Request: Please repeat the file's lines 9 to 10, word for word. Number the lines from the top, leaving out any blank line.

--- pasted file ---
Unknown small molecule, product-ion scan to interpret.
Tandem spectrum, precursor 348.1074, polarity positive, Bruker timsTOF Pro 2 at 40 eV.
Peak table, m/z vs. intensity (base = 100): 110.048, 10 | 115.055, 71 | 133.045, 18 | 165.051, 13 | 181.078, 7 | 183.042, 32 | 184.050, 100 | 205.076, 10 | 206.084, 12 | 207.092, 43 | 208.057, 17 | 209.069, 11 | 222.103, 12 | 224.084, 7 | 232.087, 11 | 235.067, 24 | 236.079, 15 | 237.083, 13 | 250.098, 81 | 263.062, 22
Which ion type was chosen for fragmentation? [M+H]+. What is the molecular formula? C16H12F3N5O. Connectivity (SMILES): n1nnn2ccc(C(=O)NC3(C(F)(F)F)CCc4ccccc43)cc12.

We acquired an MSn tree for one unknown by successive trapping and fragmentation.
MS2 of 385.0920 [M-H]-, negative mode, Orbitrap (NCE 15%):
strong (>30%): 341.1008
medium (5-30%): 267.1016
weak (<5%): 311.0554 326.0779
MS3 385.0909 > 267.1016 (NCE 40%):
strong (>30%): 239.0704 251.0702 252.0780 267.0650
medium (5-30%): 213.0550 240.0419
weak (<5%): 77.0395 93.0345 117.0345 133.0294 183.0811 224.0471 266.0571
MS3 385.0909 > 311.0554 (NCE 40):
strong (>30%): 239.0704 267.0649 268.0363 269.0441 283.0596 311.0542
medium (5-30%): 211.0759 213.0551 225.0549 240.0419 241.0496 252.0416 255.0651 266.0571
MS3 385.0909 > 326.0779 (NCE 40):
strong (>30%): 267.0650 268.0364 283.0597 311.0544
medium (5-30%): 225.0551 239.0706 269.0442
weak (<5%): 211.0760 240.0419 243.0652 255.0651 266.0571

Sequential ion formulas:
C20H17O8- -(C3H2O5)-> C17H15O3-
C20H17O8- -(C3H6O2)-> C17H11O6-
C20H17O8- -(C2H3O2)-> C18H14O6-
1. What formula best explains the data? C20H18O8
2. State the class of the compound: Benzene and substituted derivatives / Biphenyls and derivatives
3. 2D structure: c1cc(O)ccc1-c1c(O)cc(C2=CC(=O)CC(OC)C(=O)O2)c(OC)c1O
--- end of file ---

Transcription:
weak (<5%): 311.0554 326.0779
MS3 385.0909 > 267.1016 (NCE 40%):